Mark Hutchison is the most important politician in America (you never heard of)

Matt K. Lewis Senior Contributor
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You’ve probably never heard of Mark Hutchison. Heck, maybe you even think he was the lead singer of INXS. (He wasn’t.) It doesn’t matter. For a variety of reasons, this Nevada state senator is arguably the most important political candidate in America.

That’s because Majority Leader Harry Reid’s future probably hinges on whether or not Hutchison’s political career takes off.

If this sounds complicated, it is. Here’s the backstory: Nevada Gov. Brian Sandoval (R) is up for re-election in 2014. Sandoval is currently running unopposed, largely because his approval rating hovers around 60 percent (a statistic made more impressive by the fact that he also enjoys a “62 percent favorability rating among Nevada Hispanic voters.”)

If Sandoval wins in 2014 (as he is expected to), there is anticipation he will challenge Reid in 2016. (This would obviously be a stark contrast to Reid’s last campaign against Sharron Angle.)

But here’s the problem. In Nevada, the governor and Lt. governor don’t run together as a ticket. And Sandoval won’t willingly surrender his gubernatorial seat to a Democrat or to a weak Republican (who might cause him problems — or lose the subsequent election to a Democrat.)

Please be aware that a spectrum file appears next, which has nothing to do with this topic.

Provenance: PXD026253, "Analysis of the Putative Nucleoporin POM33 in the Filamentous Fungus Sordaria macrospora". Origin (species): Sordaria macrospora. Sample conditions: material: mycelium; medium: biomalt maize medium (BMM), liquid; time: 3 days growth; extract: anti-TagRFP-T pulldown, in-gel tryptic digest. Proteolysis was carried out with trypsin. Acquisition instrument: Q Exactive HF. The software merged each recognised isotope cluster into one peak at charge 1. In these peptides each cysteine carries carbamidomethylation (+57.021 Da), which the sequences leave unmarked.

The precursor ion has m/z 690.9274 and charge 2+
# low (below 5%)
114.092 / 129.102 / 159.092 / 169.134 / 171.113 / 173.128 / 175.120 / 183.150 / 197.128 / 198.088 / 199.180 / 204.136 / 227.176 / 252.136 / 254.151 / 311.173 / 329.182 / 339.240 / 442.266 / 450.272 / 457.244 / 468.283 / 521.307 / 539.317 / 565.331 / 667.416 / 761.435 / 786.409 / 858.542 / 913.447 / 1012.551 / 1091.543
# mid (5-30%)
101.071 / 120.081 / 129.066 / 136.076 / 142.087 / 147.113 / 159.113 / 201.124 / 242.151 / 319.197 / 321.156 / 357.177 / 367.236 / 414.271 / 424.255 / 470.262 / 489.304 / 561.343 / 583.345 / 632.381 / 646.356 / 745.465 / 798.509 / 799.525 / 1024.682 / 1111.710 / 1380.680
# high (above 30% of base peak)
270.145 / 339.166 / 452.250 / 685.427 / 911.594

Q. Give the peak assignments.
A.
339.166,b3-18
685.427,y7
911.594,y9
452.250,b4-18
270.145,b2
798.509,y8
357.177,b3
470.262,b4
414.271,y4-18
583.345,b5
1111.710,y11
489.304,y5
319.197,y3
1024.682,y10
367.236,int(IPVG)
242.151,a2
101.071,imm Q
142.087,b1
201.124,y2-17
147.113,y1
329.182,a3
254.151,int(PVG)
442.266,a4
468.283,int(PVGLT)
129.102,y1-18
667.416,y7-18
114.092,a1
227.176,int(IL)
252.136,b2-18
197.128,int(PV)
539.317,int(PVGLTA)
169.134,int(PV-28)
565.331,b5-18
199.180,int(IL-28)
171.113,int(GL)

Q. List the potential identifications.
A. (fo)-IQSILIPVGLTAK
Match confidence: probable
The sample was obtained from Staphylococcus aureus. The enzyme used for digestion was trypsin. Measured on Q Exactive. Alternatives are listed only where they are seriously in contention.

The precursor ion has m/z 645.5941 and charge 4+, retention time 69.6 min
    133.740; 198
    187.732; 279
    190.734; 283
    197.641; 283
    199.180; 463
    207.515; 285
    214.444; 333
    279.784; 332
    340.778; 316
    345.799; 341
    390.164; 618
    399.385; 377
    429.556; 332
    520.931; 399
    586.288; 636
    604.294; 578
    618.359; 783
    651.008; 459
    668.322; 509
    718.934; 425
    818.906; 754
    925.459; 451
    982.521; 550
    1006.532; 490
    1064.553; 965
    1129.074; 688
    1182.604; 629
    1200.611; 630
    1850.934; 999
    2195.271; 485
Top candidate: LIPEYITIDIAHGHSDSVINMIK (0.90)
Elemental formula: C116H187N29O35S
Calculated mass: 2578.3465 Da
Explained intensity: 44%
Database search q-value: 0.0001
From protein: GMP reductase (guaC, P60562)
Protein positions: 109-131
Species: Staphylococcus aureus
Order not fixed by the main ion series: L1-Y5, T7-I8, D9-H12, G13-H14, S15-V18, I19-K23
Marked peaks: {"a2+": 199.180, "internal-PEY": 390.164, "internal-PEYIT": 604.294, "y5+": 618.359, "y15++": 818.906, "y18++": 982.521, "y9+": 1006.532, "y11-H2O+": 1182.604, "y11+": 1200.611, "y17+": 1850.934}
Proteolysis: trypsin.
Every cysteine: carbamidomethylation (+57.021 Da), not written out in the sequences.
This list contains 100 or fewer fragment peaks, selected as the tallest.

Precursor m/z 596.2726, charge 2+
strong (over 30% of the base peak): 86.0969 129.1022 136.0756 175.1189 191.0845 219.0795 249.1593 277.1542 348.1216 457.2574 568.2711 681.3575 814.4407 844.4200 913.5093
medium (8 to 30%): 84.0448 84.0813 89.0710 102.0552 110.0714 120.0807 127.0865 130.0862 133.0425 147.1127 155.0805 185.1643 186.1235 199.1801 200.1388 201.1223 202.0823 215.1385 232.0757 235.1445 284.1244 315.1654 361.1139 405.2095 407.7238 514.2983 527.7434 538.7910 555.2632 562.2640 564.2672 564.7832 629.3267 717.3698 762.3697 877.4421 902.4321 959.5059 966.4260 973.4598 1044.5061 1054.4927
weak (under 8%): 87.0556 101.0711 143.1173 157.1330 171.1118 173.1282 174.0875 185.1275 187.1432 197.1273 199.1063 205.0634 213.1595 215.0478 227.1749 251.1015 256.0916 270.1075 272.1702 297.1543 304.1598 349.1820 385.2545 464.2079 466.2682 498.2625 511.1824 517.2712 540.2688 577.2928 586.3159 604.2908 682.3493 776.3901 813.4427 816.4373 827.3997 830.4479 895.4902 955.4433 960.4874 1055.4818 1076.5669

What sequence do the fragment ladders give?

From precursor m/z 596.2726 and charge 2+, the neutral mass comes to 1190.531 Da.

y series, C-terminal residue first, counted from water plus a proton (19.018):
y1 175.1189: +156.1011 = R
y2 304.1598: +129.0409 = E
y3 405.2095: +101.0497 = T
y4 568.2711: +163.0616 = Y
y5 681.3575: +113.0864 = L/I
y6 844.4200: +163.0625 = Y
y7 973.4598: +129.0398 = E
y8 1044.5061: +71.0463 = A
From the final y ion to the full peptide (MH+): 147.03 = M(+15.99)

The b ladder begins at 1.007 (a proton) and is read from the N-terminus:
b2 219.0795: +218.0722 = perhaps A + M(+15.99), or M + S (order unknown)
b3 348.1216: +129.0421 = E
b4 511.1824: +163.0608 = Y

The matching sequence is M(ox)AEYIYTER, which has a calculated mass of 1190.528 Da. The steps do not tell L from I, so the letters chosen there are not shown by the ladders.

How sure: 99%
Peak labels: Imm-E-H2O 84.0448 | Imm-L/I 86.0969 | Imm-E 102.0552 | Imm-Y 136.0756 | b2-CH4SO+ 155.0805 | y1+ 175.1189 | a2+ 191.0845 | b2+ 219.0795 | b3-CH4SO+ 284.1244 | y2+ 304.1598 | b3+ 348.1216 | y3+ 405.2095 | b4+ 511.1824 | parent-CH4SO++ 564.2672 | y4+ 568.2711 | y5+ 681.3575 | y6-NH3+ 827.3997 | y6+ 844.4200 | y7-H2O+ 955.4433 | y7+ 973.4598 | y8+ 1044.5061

Nevada’s current Republican Lt. governor is term limited, and can’t run for re-election in 2014. As such, Harry Reid’s political future may hinge on the ability of Republicans to nominate and elect a Lt. governor that meets Sandoval’s seal of approval.

And as the Las Vegas Sun reported this summer, upon announcing his candidacy, Hutchison “immediately received the endorsement of Republican Gov. Brian Sandoval, who personally tweeted that Hutchison ‘will make a tremendous Lt. Governor and I look forward to campaigning with him.’”

So there you have it, Harry Reid’s fortunes seem inversely related to Hutchison’s. This, of course, is a big deal that nobody is really talking about. (I don’t think it’s necessary to explain why ousting the sitting Senate Majority Leader — and replacing him with an Hispanic Republican Senator — would be huge.)

Matt K. Lewis